A New Study Casts Doubt on Lab Models of the Blood Brain Barrier

Research by scientists at Cornell University and Weill Cornell centered around the endothelial cells that form a barrier between tissues and vessels. They control the flow of fluid and substances in and out of tissues.

NeuroScience News recently reported details of a critical flaw in blood-brain-barrier lab models.

Endothelial cells have been used for years to create lab models of the human blood-brain barrier (BBB). A significant flaw was discovered when scientists realized that the endothelial cells used in lab studies did not contain several critical proteins that exist in natural endothelial cells.

The endothelial cells that were used in lab studies more closely resembled epithelial cells. Epithelial cells are not usually located in the brain. The study was first published on February 4, 2021, in Proceedings of the National Academy of Sciences.

About the Discovery

Dr. Dritan Agalliu, co-study lead at Columbia, points out that studying the human BBB is challenging in part because of a wide range of differences between the BBB of animals and humans. Dr. Agalliu observed that the newly developed cells were not acting like normal endothelial brain cells.

A More Accurate Model

Dr. Agalliu first noticed that human endothelial cells that were being used in the labs were produced based on a study published study in 2012 that included a form of endothelial cell. Endothelial cells line blood vessels in the brain and in the spinal cord. They develop barriers that preclude the entry of antibodies or dangerous substances entering the bloodstream and finding their way into the brain.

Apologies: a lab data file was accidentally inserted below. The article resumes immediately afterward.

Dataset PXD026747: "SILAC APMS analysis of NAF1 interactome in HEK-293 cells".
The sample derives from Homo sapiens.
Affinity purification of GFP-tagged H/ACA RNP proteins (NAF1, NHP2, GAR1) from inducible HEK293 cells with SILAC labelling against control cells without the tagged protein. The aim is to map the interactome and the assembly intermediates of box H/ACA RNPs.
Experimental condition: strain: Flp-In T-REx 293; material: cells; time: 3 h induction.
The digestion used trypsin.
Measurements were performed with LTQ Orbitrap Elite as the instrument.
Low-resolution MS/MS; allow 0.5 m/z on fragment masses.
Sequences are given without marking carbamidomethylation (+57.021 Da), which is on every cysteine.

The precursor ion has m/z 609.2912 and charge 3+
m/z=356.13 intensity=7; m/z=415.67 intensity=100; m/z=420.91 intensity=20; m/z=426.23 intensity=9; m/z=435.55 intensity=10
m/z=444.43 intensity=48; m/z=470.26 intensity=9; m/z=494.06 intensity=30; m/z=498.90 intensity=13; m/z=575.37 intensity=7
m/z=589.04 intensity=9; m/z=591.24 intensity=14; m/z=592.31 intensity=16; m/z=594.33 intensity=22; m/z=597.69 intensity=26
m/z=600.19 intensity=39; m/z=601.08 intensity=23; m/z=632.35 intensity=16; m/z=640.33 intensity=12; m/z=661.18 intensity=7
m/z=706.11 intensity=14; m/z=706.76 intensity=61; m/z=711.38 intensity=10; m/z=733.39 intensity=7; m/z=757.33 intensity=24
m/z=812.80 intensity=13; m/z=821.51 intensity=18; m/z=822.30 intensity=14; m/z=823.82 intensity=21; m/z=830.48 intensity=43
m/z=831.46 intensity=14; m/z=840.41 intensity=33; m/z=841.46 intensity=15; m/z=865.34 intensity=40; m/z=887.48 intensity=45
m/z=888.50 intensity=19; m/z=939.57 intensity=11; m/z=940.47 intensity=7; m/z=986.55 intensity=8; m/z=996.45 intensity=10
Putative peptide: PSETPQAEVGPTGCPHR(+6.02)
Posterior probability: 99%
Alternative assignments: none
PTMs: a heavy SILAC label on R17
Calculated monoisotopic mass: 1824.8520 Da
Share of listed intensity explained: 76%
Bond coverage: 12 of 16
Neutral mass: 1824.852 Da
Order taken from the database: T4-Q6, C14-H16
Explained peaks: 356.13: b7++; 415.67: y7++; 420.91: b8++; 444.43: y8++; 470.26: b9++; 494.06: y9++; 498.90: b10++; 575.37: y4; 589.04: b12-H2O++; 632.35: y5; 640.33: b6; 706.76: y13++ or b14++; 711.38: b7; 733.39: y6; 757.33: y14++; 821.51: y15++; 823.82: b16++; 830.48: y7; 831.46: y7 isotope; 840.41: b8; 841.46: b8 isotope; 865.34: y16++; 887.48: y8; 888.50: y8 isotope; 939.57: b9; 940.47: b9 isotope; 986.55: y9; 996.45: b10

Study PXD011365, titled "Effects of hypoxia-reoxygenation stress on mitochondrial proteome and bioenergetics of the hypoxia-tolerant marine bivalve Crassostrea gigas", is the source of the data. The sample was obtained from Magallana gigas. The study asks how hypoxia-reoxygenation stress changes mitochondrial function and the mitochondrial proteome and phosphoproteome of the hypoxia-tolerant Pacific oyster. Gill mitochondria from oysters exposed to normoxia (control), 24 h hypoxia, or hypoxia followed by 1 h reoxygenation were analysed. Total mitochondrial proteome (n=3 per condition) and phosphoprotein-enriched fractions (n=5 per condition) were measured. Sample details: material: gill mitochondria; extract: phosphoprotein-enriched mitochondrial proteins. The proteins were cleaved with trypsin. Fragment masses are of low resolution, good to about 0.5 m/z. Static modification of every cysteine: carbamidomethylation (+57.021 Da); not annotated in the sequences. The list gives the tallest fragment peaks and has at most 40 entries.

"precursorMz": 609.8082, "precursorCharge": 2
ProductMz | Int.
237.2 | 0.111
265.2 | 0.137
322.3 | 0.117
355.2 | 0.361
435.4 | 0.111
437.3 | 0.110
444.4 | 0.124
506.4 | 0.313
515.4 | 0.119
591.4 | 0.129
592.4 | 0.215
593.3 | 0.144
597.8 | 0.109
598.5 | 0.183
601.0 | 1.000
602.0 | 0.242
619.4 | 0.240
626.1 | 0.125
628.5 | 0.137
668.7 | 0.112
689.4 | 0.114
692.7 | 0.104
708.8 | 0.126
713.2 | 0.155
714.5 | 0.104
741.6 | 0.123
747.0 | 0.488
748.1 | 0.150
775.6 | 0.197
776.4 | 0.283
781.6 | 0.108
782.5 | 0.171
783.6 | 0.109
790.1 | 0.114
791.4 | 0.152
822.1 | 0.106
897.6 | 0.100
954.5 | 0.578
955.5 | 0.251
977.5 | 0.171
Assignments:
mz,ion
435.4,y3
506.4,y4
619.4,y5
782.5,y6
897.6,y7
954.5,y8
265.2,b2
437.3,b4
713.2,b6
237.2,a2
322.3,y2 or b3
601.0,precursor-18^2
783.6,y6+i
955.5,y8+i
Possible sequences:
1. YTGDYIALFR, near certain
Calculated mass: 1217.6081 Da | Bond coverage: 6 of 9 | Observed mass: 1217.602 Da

Dr. Agalliu was of the opinion that the process used in the past produced cells with a flawed composition. Researchers at Weill Cornell were of the same opinion and formed an investigative team with Columbia scientists. Their goal was to duplicate the previous protocol and enact RNA sequencing of the cells.

Fortunately, the researchers were able to design a more accurate model of the human BBB and correct the inaccurate lab models to a reasonable extent.

This new discovery will create an improved model and enable scientists to study neurological disorders in order to develop beneficial drugs that can penetrate the BBB.

In addition, the team was able to identify three unique genes that react like actual endothelial cells. But the scientists acknowledge that more research is needed with the goal of creating endothelial cells that they can rely upon to accurately model the BBB. Check out the original study here.

Rose Duesterwald

Rose Duesterwald

Rose became acquainted with Patient Worthy after her husband was diagnosed with Acute Myeloid Leukemia (AML) six years ago. During this period of partial remission, Rose researched investigational drugs to be prepared in the event of a relapse. Her husband died February 12, 2021 with a rare and unexplained occurrence of liver cancer possibly unrelated to AML.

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